5. The struggles facing WMATA should concern all of us! As someone who is consistently alarmed by both the neglect of our public transportation infrastructure and the over-reliance we have in private and for-profit on-demand transportation solutions (Uber), I worry that the bench at WMATA is not deep enough to solve their problems. Public transportation works because a community collectively agrees that it’s a public good, usually worth subsidizing with taxes and other investments. As wealthier residents of cities like DC, NYC, and Boston move away from aging, under-funded and under-performing public transit systems, the voices and revenues of these commuters disappear from the conversation about what happens with public transit. Boston has faced this problem as well. Recently, Boston attempted to implement a late-night service on weekends, primarily aimed at young urban commuters. The system proved to be too expensive and didn’t attract enough riders (perhaps in part because of the reliance on companies like Uber) . It worries me because when higher-income people can afford private taxi services (Uber is not ridehsaring, we seem pretty comfortable leaving lower-income folks out to make do without public transit.

  6. Nice post!

    With WMATA I wonder what are the technology enabled features that are providing values to riders? I think there is a major value add for riders to know wait times for trains and buses, but is that the primary reason they choose public transit over Uber? It would be great if all the data WMATA collected could increase efficiency by both augmenting the regularity and number of trains. Or, if the data could help uncover potential cost-savings that the government could pass on to consumers. I still can’t perceive if the WMATA’s–like the MBTA’s–model of public transportation in an era of rising costs and stiff private competition will be viable in the future. Should we double down on public investment in public transit, or step back to completely re-evaluate the model?

  7. As a former frequent (and grumpy) user of the WMATA system, it’s personally fascinating to see that it actually has been a technology leader in the past. Seeing as how their main problem nowadays seems to be one of reliability and neglect, I wonder how much additional technology they’re able to bring to bear to address and fix many of the long-festering issues of neglect and basic safety that have arisen? A few other countries and systems (e.g., the Dubai Metro) have also transitioned entirely to non-driver operated cars. I wonder if the technology improvements on the WMATA system in the near future will allow them to make that move as well?

  8. Interesting post! As a reference, public transportation in Japan is highly developed (all the major cities offer railway service) and is said to be very safe. Every railway is surveyed by several systems including sensors, but I think the main reason why it is so safe (e.g. Shinkansen has never caused a serious accident since its inception in 1964) is that of the highly structured operation. Technology can certainly help to enhance safety, but I believe that just by itself it will not be sufficient; human capital and operation management is also an important factor.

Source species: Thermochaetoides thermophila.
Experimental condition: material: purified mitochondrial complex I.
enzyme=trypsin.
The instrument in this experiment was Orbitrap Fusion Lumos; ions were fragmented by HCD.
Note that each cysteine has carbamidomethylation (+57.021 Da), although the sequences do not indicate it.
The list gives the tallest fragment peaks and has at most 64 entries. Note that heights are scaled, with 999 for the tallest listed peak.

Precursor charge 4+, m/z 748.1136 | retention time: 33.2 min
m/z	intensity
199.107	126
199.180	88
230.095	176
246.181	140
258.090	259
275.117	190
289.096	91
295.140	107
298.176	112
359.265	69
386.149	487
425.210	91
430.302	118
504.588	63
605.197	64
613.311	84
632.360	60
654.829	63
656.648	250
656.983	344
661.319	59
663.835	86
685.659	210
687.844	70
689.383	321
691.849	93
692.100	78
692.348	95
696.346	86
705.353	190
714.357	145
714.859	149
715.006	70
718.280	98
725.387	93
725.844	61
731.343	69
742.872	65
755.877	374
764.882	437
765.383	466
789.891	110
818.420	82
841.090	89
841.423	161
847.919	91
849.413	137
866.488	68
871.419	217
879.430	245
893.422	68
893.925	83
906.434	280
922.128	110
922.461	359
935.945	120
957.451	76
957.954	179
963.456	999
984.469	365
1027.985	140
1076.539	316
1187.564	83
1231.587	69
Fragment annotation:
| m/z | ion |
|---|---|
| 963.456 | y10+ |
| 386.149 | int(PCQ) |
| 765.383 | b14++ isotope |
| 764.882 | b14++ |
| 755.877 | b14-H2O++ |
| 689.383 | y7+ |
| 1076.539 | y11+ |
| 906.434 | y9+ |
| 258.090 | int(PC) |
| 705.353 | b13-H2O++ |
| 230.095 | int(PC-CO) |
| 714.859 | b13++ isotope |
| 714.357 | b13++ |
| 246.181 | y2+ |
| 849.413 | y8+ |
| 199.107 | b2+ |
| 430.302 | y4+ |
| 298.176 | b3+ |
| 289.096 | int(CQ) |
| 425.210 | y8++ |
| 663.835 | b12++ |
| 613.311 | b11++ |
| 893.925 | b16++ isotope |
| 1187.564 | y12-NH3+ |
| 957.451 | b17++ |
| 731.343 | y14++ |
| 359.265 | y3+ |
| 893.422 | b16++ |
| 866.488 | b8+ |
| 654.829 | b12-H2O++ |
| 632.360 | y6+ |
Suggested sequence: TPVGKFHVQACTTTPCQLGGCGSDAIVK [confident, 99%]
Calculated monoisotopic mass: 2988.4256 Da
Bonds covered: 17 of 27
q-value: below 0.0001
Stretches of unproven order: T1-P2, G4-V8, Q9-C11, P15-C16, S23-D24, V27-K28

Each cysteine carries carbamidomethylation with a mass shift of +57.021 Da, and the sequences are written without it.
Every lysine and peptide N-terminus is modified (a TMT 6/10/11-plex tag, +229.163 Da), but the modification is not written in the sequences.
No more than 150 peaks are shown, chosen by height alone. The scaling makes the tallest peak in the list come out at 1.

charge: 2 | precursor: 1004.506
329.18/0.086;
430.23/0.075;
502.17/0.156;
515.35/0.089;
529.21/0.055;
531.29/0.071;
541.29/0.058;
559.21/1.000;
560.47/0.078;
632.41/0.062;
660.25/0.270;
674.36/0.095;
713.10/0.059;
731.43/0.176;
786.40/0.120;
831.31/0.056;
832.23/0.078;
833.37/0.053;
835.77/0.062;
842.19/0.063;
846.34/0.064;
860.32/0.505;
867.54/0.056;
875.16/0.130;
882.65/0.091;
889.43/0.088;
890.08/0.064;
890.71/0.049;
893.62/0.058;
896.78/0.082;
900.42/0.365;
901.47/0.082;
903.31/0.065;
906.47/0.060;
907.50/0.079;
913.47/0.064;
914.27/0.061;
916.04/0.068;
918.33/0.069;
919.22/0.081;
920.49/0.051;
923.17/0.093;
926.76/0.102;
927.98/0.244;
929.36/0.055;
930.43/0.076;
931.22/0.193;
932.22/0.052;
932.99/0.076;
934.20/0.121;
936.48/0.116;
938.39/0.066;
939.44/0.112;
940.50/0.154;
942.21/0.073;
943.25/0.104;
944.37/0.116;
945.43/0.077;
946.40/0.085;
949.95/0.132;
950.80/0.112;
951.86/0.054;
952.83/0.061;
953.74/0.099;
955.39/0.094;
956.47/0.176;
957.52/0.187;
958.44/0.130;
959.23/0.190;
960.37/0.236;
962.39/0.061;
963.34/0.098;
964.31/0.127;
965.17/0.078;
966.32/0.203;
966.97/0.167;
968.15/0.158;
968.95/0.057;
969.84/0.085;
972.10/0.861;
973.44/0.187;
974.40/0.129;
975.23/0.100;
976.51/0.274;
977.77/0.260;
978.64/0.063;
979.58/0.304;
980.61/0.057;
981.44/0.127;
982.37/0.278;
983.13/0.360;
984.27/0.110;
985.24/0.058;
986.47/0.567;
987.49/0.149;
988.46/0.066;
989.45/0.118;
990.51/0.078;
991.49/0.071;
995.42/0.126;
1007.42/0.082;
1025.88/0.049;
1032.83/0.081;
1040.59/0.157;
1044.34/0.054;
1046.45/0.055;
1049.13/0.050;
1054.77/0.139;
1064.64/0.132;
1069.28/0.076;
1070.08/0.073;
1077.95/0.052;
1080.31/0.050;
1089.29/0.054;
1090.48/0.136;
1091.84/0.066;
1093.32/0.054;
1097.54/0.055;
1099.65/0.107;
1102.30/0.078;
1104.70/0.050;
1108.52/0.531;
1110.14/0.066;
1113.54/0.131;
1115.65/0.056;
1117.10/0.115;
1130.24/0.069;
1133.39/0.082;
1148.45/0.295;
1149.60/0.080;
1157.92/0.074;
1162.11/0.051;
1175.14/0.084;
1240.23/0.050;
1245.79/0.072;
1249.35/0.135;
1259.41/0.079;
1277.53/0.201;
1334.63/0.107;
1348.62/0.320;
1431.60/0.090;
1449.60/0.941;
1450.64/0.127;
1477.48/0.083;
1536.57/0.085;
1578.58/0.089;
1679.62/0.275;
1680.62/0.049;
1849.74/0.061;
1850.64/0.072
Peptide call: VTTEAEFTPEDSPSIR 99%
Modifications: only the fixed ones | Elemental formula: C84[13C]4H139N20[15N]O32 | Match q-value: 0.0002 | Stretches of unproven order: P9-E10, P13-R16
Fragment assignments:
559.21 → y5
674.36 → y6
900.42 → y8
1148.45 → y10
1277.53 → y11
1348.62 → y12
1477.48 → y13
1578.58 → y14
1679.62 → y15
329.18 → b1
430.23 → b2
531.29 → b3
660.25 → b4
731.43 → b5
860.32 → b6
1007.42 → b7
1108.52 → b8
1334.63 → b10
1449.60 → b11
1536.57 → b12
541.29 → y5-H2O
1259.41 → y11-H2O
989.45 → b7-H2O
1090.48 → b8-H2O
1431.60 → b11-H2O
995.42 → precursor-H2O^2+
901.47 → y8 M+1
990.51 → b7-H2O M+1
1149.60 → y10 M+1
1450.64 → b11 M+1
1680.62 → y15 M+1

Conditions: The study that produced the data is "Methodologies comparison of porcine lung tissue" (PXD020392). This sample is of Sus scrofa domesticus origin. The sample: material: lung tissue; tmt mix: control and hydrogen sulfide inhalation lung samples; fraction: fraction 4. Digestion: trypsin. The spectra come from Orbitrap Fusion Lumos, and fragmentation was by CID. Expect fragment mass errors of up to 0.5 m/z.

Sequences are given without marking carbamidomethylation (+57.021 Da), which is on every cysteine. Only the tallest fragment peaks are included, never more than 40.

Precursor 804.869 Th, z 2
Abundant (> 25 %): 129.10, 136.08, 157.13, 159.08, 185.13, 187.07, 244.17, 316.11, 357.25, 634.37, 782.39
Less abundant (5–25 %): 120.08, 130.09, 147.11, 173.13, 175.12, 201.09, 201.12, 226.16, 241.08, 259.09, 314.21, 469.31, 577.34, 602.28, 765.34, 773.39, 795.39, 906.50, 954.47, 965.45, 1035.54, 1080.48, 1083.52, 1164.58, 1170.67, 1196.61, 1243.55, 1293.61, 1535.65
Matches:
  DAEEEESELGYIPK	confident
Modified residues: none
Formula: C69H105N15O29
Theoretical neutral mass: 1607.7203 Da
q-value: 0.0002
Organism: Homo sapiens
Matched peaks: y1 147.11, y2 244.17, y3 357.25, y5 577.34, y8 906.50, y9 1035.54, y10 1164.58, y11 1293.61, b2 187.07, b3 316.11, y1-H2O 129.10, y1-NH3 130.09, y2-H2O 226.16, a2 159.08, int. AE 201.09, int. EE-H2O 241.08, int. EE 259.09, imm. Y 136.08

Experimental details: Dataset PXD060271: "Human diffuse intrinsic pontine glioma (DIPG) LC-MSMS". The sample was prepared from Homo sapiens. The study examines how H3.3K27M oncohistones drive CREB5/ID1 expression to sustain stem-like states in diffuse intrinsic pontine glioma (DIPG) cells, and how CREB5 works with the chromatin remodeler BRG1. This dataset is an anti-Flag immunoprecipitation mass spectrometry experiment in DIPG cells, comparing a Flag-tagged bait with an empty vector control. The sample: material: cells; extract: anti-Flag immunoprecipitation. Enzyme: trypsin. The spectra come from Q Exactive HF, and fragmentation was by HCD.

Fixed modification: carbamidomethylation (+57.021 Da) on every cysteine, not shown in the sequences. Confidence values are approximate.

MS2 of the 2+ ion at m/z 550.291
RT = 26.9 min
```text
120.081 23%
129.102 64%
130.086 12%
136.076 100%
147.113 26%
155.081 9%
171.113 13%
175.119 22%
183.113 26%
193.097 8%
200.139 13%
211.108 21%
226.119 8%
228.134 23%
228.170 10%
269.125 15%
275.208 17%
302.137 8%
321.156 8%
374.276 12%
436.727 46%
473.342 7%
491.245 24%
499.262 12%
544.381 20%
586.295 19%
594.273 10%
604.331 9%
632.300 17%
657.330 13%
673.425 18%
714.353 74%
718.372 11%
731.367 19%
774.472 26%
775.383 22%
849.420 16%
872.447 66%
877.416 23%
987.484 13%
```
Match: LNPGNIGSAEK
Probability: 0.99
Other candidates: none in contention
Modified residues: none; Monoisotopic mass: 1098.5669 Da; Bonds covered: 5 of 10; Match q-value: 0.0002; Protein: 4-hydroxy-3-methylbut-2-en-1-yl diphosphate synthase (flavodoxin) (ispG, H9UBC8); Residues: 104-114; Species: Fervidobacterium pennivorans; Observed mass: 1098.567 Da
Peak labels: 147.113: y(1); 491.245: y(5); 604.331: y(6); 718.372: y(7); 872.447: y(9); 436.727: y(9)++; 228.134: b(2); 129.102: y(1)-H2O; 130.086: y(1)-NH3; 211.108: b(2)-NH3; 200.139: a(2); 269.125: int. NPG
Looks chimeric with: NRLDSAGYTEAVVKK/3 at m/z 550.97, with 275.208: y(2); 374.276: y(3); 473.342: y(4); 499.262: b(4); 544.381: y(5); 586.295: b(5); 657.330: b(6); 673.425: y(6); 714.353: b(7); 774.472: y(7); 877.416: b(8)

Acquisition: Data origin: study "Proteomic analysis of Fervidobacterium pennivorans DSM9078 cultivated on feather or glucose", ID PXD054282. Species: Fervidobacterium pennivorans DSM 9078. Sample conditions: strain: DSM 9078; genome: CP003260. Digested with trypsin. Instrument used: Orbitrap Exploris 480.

9. Enjoyed your article, Matt — WMATA provides an interesting example of ways technological interventions may solely create value for the consumer without meaningfully benefiting the organization’s operational efficiency goals. It’s interesting to think about ways the IoT could contribute to preventative maintenance going forward — the sensors example is a great one. Conor makes an excellent point about the distributional impacts of public transit that should compel us to ensure its survival. Have you come across the “Smart City” literature? Essentially, a corpus of policies and innovations that integrate the IoT with urban planning. Many of this work is actually predicated upon the assumption that rail will be the most common form of transit in our increasingly urbanized world. In addition to your point about remote sensing, there’s talk of robots that can inspect tunnels and bridges, repair water pipes, and test load-bearing cables. See here!

  10. Great post! It’s interesting to see how far the transit system has come as far as technology. Mobil apps are very convenient not only for determining potential routes, but also giving live up to date information on train/bus status. I do think moving forward that the next step is to address maintenance and downtime. If every X days or hours a certain maintenance activity must occur, I think an app should be able to identify this downtime and communicate it to passengers. I look forward to seeing what improvement will come in the future.

  11. Technology is expensive, but nowhere near as expensive as the capital improvements needed by WMATA. Hopefully, the system pulls through and serves as an example for cities. Beyond transport, I understand there are cities waiting to be built based on WMATA’s expansion plans (Silver and Purple lines). Tremendous economic development could be derailed if this turnaround does not pull through.